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Talking with Your Child about HIV


What is HIV?

HIV (human immunodeficiency virus) is the virus that causes AIDS (acquired immunodeficiency syndrome), a life-threatening disease. This virus attacks cells that the immune system needs to defend the body against disease. There are treatments for HIV, but so far there are no cures and no vaccines.

One in every four new infections with HIV is in someone under 22 years old. HIV is an important topic for parents and children to talk about. Parents are often uncomfortable discussing sex and drug use with their kids. But protecting children is part of a parent's job.

How should you discuss HIV with your child?

Be honest and clear when talking about HIV. Start by finding out what they already know. Talk about how they can get HIV. It is passed to others by:

  • having sex (oral, anal, or vaginal) with an infected person without using latex condoms
  • sharing syringes, razors, and needles for drugs, ear piercing or tattoos
  • fighting or taking part in "blood brother" rituals

Also, let kids know they will not get HIV from a swimming pool, drinking fountain, toilet seat, or from being around someone with HIV or AIDS. They cannot get it from an insect bite or sharing food. This is very important for young children to know.

How should you talk about sex and HIV?

It is not always easy for parents to talk about sexual issues with their children. Teens have many questions and need the facts. They also need your advice on family values. Let teens know that you are there to listen and support them. You can lay down the law, but you cannot control your teen's every waking moment. The best you can do is give information, for example:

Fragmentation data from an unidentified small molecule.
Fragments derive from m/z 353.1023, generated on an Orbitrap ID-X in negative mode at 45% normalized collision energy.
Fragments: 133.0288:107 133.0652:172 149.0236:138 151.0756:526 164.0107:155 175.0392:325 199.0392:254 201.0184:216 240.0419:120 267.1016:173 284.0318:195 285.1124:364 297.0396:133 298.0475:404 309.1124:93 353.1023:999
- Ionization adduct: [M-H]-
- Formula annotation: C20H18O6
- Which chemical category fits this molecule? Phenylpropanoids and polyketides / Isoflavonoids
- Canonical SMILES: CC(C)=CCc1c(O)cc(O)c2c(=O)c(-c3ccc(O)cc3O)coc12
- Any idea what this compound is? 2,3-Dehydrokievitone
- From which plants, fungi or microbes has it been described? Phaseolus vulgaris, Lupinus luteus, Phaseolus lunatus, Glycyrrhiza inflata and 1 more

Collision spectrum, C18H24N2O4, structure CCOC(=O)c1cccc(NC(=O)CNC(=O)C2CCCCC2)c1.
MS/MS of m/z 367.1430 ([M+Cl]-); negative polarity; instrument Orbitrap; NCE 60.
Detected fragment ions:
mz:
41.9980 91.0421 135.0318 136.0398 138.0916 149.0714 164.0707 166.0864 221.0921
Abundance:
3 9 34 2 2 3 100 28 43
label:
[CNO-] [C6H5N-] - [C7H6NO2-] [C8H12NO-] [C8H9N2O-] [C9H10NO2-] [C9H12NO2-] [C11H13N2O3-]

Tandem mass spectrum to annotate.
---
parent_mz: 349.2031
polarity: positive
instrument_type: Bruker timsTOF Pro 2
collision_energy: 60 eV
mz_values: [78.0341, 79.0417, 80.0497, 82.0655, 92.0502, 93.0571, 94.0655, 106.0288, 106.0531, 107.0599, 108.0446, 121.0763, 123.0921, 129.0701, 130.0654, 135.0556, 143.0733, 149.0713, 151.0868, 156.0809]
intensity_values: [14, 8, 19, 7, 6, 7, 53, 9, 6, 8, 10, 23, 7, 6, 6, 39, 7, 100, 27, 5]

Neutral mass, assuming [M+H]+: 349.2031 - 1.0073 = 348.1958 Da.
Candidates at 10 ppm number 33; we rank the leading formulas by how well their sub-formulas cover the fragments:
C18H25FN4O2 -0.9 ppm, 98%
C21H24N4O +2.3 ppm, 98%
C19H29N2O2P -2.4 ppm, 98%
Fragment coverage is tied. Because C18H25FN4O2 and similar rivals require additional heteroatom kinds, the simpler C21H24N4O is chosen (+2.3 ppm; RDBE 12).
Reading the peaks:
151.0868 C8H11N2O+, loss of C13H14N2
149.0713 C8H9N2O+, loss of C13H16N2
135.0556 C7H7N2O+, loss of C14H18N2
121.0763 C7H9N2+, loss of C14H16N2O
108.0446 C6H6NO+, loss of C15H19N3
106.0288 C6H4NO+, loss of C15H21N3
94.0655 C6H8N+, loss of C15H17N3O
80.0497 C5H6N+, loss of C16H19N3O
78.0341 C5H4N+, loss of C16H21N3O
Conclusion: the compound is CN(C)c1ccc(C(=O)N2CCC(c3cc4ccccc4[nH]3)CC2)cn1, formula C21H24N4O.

• The only way to be risk-free is to not have sex or share any kind of needles.
  • Use a latex condom for any kind of sexual intercourse. However, condoms do not make sex with an infected person 100% safe. Condoms fail to protect against pregnancy at least 10% of the time. The risk of failure to protect both partners from HIV is even greater.
  • Birth control is not the same as AIDS control. Other forms of birth control (for example, pills, diaphragms, IUDs, and patches) are useless against HIV.

Talking about safe sex does not encourage teens to have sex. This information can be life-saving information they will carry into adulthood.

For more information on HIV and AIDS, call the 24 hour National STD and AIDS Hotline at 800-342-2437 or visit their Web site at http://www.cdc.gov.


Developed by RelayHealth.
Published by RelayHealth.
Last modified: 2010-06-14
Last reviewed: 2010-06-11

This content is reviewed periodically and is subject to change as new health information becomes available. The information is intended to inform and educate and is not a replacement for medical evaluation, advice, diagnosis or treatment by a health care professional.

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